Mr. Sugden is a physical education teacher at the secondary modern school. Sugden is a bully and again Barry Hines has highlighted the teacher’s personality with his name, this time employing rhyme as his assistant, as Sugden is a thug. Billy dislikes physical education and does not have the proper kit, since his mother either doesn’t want to buy him one or cannot buy him one (the latter seems more believable as Mrs. Casper squanders most of her money on luxuries for herself such as cigarettes and alcohol). Instead of discreetly giving Billy a kit to wear, Sugden chooses to mock him in front of his classmates.
Sugden’s verbal bullying brings out the negative aspects of Billy’s personality as the way in which Billy is treated provokes him to answer back and be cheeky. Not only does Sugden have an inferior attitude towards his pupils as well as verbally bullying his pupils but as a big man he does not hesitate to physically abuse them too. “He hit Billy twice with the ball, holding it between both hands as though he was murdering him with a boulder.” “Mr. Sugden bounced the ball on Billy’s head compressing his neck into his shoulders”. His attitude is immature and shows no sportsmanship or fairness, two lessons which should always be reinforced in physical education lessons. His role as adjudicator is one that he does not deserve as he is too juvenile to cooperate fairly.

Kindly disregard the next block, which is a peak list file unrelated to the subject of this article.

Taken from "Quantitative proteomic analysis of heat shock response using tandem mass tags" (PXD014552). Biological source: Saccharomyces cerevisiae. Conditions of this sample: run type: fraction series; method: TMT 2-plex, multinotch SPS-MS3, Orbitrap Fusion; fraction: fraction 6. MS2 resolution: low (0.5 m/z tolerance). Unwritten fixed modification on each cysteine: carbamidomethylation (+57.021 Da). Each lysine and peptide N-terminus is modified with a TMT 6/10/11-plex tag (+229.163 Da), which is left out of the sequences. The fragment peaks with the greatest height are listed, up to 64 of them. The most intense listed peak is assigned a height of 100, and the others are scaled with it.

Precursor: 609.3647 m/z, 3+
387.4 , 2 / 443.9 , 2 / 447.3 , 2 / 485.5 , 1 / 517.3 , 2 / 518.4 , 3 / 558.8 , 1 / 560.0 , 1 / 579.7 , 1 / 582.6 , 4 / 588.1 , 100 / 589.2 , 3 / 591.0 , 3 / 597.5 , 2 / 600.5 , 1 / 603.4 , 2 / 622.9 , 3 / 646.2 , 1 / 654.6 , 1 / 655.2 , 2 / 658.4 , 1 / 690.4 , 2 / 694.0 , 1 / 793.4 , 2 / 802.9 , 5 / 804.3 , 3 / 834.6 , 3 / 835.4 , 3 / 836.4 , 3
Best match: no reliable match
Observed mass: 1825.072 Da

Mr. Sugden’s appearance is neat and tidy though; during the football scene Sugden is dressed in a ‘violet tracksuit’. To be able to analyse and understand Sugden, we need to see him at his absolute worst, which the football scene illustrates perfectly. Sugden believes he has authority in the changing rooms and also on the football pitch and therefore is very aggressive throughout the football scene “Slack work lad, slack work.” Sugden’s frustration is pushed to the limit when a dog appears on the pitch. “If Mr. Sugden had a gun, Mr. Wolf would have been dead in no time.” At this time, Billy once again proves that his connections to animals and nature in general are very strong.